Broadband Communities

JAN-FEB 2012

BROADBAND COMMUNITIES is the leading source of information on digital and broadband technologies for buildings and communities. Our editorial aims to accelerate the deployment of Fiber-To-The-Home and Fiber-To-The-Premises.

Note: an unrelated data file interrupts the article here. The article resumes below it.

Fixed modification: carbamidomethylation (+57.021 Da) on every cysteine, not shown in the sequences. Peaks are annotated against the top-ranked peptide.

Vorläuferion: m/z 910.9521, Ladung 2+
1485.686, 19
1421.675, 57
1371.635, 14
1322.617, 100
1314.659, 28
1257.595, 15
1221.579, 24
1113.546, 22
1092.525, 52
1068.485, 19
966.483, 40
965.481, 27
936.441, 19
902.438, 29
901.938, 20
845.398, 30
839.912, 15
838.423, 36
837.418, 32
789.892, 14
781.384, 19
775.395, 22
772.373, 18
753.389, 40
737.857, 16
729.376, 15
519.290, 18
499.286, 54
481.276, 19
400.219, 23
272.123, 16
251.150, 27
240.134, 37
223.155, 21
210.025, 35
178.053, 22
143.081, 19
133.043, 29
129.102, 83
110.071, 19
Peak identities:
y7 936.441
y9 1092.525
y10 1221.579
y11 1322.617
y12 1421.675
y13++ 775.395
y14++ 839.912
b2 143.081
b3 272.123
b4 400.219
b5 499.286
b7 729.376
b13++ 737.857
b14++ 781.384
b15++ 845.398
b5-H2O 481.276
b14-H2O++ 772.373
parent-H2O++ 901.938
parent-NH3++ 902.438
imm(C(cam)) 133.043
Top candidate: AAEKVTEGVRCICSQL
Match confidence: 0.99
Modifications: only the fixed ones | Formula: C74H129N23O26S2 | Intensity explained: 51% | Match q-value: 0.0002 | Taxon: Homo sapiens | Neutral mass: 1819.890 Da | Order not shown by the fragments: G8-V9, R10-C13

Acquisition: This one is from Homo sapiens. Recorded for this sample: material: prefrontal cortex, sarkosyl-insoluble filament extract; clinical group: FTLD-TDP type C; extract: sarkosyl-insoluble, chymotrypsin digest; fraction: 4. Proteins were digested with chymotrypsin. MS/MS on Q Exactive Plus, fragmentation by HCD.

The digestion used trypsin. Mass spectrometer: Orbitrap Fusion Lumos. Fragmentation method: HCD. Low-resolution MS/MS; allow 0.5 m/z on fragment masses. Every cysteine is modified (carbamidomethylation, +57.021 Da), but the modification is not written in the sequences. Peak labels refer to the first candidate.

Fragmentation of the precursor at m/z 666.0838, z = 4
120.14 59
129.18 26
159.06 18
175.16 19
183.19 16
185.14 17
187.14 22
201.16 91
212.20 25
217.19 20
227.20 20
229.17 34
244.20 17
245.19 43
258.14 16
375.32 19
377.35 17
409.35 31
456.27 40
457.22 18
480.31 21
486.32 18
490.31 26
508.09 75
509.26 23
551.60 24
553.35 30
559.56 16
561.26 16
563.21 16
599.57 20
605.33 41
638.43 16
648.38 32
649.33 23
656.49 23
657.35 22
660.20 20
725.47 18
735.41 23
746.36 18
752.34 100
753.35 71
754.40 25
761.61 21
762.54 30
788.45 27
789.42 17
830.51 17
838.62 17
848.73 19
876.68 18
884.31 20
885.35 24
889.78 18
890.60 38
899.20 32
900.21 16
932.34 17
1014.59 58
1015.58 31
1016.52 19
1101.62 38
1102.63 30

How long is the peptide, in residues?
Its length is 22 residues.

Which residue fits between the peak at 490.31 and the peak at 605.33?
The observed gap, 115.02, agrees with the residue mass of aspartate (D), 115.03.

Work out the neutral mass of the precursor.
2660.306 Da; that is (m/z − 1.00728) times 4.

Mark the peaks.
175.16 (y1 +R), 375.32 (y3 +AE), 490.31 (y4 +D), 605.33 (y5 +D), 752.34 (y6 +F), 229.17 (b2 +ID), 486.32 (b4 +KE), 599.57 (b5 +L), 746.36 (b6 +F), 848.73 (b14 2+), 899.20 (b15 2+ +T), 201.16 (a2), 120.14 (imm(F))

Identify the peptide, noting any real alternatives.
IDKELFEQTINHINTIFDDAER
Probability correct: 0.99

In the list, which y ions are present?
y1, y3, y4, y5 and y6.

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CES COVERAGE Smart TV, Smart Homes Take Top Billing at CES At the annual extravaganza known as the International CES, vendors introduced many new bandwidth-gobbling devices and services. These will present opportunities for providers that can offer robust broadband. A BBC Staff Report T he biggest, baddest trade show of them all – the Inter- national Consumer Electronics Show, held in Las Vegas each January – was bigger and badder than ever this year. Te 2012 International CES drew a record 153,000 attendees, including 34,000 from overseas. More than 3,100 exhibitors, occupying 1.9 million square feet of exhibit space, introduced an astonishing 20,000 new products. As usual, the show offered a foretaste of what will drive consumer bandwidth demand: more indispensable gadgets, more video content, more high-resolution formats, more (and easier) connectivity and more services moving to the cloud. For broadband service providers, two noteworthy trends were over-the-top video – especially delivered to TV sets – and home monitoring and control. Over-the-top video has been gathering steam (and making broadband providers anxious) for several years, but the home monitoring market is just be- ginning to take off. More gadgets, more video content, more high-resolution formats, more connectivity, more cloud services. FIRST, A GRAIN OF SALT Not all the consumer electronics products and services intro- duced with great fanfare in earlier years have met expecta- tions. Tat's no surprise, given the continued weak economy and other challenges. Cisco discontinued the Flip camcorder last year – who needs a Flip when filming videos on a smart- phone and uploading them to Facebook is so easy? (However, Toshiba introduced three Flip-like devices at this year's CES, so Cisco may not have had the final word on this subject.) Cisco also discontinued the Umi personal telepresence system, which most observers thought vastly overpriced. Sezmi, which offered an over-the-top video service, exited the business and sold its patents – again, a case of consumers' rejecting expensive APRIL 24 – 26 • INTERCONTINENTAL HOTEL – DALLAS New consumer electronics devices are affecting bandwidth demand in MDU housing. Find out more at the Broadband Communities Summit. proprietary hardware. Digital photo frames, though they can still be purchased in any Walmart or Best Buy store, failed to generate excitement at this year's CES; this category may soon be superseded by tablet computers. Google TV has been slow to catch on despite Google's ef- fort to assemble an ecosystem of device makers, service provid- ers and application developers. Users don't find the interface particularly inviting; more important, Google failed to line up enough content. At present, the software is available on only a few television models. However, as analyst Colin Dixon of Te Diffusion Group points out, because Google is "the only com- pany at the table with an ostensibly open platform," Google TV could eventually become as prevalent in the TV world as Android is in the mobile world. (Dixon doesn't expect that to happen any time soon.) In any case, Google TV should probably be seen as part of a long-term strategy that includes the makeover of YouTube from a destination for cat videos to a home for mainstream but independently produced long-form content – in other words, the TV of tomorrow. Other aspects of the strategy involve building a gigabit network in the two Kansas Cities to test the TV of tomorrow and, perhaps, offering a pay-TV service over the KC networks. 3DTV has also been slow out of the gate. A Parks Asso- ciates survey of broadband households conducted just before the 2011 holiday shopping season found 3DTV ownership and 44 | BROADBAND COMMUNITIES | www.broadbandcommunities.com | JANUARY/FEBRUARY 2012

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